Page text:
Test Might Predict Risk of Lung Cancer's Return
But it's not clear yet how helpful the molecular exam will be, experts say
URL of this page: http://www.nlm.nih.gov/medlineplus/news/fullstory_121244.html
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Thursday, January 26, 2012
The test, which is currently available, could help doctors decide whether the patients should undergo chemotherapy to prevent the cancer from returning.
There are caveats: The test is expensive, and researchers don't yet know whether patients determined to be at high risk will live longer if they undergo chemotherapy.
Still, "this may be one of the very first examples of where we understood enough about the molecular biology of a cancer to truly personalize the treatment of patients and actually improve the cure rate for that cancer," said study co-author Dr. Michael Mann, an associate professor of surgery at the University of California, San Francisco.
At issue is non-small-cell lung cancer, by far the most common kind of lung cancer. Even if tumors are diagnosed early and removed, the cancer will spread and kill 35 percent to 50 percent of patients.
In these cases, "even when the tumor is small and they got it all, microscopic disease has spread around the body," said Dr. John Minna, co-author of a commentary accompanying the study. He is a cancer researcher and professor of medicine at the University of Texas Southwestern Medical Center in Dallas.
Scientists are trying to find a way to predict what will happen to patients after surgery so they can figure out if chemotherapy treatment is a good idea.
In the new study, researchers gave the molecular test to 433 lung cancer patients in California and 1,006 patients in China. The researchers found that the test helped them to predict the likelihood that patients would survive for five years.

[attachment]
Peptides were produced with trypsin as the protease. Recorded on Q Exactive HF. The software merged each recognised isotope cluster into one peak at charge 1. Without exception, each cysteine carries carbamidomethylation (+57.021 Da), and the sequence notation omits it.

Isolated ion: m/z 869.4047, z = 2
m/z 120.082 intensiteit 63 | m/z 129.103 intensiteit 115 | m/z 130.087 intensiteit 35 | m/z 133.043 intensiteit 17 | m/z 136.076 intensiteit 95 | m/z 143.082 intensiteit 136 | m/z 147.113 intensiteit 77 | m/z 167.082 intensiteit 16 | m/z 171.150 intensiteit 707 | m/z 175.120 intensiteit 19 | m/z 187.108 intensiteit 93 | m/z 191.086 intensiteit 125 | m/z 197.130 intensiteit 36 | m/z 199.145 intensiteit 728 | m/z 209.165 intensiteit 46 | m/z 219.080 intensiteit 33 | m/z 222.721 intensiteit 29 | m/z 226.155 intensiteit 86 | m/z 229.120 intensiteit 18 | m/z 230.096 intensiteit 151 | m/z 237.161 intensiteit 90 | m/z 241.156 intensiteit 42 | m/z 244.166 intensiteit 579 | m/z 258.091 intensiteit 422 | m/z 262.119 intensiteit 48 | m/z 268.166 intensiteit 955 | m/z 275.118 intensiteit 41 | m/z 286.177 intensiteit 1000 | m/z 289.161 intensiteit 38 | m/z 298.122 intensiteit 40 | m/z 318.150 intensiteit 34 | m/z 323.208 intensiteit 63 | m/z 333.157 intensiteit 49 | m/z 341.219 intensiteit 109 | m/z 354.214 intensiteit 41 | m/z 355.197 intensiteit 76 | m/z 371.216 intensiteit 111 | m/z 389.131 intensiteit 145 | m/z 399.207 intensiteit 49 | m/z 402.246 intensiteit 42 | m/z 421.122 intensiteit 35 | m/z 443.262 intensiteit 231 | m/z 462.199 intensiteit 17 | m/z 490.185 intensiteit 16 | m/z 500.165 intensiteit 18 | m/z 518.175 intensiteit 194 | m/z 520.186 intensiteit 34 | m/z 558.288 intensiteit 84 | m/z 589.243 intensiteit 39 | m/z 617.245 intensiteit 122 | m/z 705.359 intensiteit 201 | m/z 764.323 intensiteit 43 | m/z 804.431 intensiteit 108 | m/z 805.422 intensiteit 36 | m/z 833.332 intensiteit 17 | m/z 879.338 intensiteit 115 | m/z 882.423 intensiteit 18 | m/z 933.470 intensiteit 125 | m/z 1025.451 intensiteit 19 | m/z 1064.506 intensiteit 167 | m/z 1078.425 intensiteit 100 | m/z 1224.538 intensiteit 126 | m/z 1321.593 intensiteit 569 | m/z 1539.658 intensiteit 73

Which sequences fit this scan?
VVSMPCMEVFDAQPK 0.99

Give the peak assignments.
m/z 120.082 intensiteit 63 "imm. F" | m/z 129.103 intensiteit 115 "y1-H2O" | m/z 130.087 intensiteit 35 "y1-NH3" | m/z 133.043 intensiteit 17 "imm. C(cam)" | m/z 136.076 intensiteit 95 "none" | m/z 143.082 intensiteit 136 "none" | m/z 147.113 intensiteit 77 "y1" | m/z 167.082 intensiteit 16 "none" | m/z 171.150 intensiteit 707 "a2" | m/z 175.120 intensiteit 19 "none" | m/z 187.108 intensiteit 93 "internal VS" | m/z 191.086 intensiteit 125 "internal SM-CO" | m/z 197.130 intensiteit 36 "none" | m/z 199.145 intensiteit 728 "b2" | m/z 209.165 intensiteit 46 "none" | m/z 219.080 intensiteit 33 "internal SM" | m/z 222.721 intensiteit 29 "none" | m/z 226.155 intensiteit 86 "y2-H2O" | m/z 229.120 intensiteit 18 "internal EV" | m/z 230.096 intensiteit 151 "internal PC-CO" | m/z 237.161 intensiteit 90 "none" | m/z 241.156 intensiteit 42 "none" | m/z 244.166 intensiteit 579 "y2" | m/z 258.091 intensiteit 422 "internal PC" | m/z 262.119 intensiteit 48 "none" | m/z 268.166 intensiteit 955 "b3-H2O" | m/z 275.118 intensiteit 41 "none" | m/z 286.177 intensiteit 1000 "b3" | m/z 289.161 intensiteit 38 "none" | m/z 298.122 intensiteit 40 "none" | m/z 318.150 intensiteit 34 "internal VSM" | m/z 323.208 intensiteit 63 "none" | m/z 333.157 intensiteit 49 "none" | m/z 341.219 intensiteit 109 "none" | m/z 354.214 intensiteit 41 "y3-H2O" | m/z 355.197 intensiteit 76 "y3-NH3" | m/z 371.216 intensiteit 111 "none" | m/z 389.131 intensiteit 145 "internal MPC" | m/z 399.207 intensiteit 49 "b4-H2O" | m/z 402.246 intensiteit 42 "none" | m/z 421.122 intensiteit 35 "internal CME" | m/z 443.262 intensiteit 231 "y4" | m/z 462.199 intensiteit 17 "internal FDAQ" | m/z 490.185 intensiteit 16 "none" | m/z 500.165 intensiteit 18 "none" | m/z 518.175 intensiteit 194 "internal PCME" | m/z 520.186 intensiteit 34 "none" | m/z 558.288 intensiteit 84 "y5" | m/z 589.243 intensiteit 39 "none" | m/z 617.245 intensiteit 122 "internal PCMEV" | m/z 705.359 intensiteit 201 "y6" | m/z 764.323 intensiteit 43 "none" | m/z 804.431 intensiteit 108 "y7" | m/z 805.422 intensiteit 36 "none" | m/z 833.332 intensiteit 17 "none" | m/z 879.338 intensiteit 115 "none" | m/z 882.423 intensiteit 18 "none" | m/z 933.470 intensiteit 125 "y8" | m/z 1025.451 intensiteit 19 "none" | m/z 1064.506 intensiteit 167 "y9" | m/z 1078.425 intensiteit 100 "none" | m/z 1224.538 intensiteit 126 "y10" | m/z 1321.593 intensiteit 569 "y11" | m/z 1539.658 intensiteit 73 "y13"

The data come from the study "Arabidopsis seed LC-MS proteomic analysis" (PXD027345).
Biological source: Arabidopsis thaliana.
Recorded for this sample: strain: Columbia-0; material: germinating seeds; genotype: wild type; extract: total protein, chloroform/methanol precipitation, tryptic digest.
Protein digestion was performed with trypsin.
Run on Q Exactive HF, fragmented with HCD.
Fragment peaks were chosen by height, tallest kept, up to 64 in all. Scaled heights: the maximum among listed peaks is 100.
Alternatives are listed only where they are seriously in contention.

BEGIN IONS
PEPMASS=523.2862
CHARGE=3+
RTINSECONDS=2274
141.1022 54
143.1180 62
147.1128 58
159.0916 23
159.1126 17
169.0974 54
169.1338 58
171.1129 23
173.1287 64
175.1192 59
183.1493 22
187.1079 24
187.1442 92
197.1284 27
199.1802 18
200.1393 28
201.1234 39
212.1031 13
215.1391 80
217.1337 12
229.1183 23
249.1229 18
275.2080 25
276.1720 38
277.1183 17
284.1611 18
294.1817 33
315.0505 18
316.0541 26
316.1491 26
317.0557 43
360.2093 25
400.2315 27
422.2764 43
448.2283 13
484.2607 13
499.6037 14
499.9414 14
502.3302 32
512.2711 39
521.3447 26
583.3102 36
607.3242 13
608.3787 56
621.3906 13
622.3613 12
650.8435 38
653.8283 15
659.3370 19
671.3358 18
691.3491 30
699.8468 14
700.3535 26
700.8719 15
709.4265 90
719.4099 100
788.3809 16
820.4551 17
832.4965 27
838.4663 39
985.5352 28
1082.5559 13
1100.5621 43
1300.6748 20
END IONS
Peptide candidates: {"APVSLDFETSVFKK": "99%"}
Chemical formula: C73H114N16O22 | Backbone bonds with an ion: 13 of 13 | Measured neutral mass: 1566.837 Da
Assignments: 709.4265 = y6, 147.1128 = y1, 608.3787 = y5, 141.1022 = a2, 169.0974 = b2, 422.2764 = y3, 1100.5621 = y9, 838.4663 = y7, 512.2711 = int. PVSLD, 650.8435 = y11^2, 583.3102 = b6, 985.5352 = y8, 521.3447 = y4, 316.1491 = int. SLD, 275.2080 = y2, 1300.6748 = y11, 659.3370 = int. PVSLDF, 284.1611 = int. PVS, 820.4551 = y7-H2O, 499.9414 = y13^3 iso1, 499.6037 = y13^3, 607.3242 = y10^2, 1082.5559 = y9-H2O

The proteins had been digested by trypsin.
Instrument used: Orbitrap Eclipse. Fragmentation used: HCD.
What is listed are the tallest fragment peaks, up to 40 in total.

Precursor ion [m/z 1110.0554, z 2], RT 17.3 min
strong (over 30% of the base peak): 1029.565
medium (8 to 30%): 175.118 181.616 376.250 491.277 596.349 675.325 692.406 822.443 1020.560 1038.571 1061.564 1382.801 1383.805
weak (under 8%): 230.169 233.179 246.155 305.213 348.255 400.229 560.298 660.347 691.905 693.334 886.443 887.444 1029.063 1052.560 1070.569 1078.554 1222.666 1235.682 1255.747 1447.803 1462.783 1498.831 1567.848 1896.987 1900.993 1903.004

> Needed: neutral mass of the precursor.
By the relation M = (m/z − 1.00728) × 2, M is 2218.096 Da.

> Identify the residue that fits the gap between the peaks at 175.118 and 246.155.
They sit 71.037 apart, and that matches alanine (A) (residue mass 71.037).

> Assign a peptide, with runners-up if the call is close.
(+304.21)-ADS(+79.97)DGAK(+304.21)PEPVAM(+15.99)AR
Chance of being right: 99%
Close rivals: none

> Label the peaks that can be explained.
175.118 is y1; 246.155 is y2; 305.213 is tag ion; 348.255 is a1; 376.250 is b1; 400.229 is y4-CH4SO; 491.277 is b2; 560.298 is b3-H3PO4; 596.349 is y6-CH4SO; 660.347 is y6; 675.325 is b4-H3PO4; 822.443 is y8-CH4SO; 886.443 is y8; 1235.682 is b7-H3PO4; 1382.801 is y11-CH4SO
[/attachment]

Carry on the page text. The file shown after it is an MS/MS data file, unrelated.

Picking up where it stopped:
Conceivably, physicians could adjust the treatment of patients after surgery to coincide with the risk of a recurrence of their cancer. For now, though, that's not proven. The research "doesn't tell you that if you had a bad prognosis and you were treated with chemotherapy, then you'd do better," Minna said.
Still, information about the risks faced by a patient could help doctors make choices about treatments, said Minna, who called the test "promising."
Study co-author Mann agreed: "There may be an important conversation that you can have with your oncologist about potential benefit from additional therapy to reduce the likelihood of the cancer coming back."
Mann said the test -- which is currently available -- could cost several thousand dollars. Minna, the commentary co-author, said any cost over a few hundred dollars could be an issue for insurors.
The research was funded by the firm that developed the molecular test, and several of the study authors serve as consultants to the firm.
The study appears in the Jan. 27 online issue of The Lancet.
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